Education News

Facing $107 Million Shortfall, Houston School District Points To State Finance System

HISD is considered a property wealthy district, even though nearly 80 percent of students are from low-income families.

The Houston Independent School District has started to prepare its budget for next year. But it already faces a shortfall and is blaming the state’s school finance system.

That’s because in Texas, school districts that have a lot of wealthy property have to send tax dollars back to the state. That money is then shared with property-poor school districts. It’s a process known as Robin Hood.

Now it’s poised to put HISD in the red for the 2016-17 school year — to the tune of $107 million, according to its chief financial officer.

HISD is considered a property wealthy district, even though nearly 80 percent of students are from low-income families.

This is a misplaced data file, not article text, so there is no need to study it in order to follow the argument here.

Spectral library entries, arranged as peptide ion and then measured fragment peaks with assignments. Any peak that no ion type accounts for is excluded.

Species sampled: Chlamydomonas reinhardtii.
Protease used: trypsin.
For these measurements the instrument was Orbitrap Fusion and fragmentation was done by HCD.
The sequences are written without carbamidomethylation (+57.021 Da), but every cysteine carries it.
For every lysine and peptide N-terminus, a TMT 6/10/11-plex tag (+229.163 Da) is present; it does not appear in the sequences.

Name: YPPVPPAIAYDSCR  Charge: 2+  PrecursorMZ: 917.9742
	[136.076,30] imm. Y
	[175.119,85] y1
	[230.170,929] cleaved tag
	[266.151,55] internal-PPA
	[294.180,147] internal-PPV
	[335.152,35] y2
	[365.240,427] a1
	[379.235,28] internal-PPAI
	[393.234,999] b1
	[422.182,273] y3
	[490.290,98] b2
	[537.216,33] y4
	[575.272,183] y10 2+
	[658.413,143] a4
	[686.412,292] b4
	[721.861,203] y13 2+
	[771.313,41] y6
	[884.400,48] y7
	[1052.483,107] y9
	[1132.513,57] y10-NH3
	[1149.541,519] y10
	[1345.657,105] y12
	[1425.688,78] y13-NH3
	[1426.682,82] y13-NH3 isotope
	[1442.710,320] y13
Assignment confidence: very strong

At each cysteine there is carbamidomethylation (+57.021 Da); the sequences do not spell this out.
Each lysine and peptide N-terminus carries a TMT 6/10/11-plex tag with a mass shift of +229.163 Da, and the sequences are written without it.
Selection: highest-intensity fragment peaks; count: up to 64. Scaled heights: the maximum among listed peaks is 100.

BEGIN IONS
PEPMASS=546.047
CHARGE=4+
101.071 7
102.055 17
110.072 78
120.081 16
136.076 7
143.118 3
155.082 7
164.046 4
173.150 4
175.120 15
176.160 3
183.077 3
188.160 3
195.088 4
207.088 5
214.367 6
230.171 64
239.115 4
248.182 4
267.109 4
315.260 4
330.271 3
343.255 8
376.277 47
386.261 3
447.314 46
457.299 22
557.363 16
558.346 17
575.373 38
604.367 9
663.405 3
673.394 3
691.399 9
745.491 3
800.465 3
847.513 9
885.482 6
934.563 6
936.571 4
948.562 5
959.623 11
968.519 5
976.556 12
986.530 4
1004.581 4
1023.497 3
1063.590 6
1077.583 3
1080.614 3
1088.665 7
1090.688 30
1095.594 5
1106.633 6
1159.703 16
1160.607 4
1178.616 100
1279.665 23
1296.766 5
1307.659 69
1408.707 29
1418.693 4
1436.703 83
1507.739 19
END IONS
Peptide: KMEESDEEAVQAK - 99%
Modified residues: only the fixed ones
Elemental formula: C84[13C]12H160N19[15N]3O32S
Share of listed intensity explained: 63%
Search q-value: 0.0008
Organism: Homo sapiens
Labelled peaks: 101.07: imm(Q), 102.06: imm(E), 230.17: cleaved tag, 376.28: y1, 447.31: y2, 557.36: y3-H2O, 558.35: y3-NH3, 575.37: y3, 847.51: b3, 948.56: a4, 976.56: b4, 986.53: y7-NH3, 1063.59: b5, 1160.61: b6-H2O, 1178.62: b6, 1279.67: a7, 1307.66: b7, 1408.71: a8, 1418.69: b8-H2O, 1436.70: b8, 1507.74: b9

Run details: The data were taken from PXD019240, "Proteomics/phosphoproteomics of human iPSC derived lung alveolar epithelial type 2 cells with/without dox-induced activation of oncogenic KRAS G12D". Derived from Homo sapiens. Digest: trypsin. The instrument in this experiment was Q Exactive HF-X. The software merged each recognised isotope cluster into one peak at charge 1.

Deputy Superintendent and CFO Ken Huewitt told board members last week that HISD’s payment to the state could force budget cuts at both the district and campus level. Those administrators are supposed to review their budgets and find areas to trim.

Some items already on the chopping block include the teacher bonus program, known as ASPIRE. That would save $10 million for next school year.


Laura Isensee

Laura Isensee

Education Reporter

Laura Isensee covers education for Houston Public Media, including K-12 and higher education. Previously, she was a staff reporter at The Miami Herald and contributed to South Florida’s NPR affiliate. Her work has also appeared in The Dallas Morning News, Reuters and Clarín in Argentina. Laura has won awards for...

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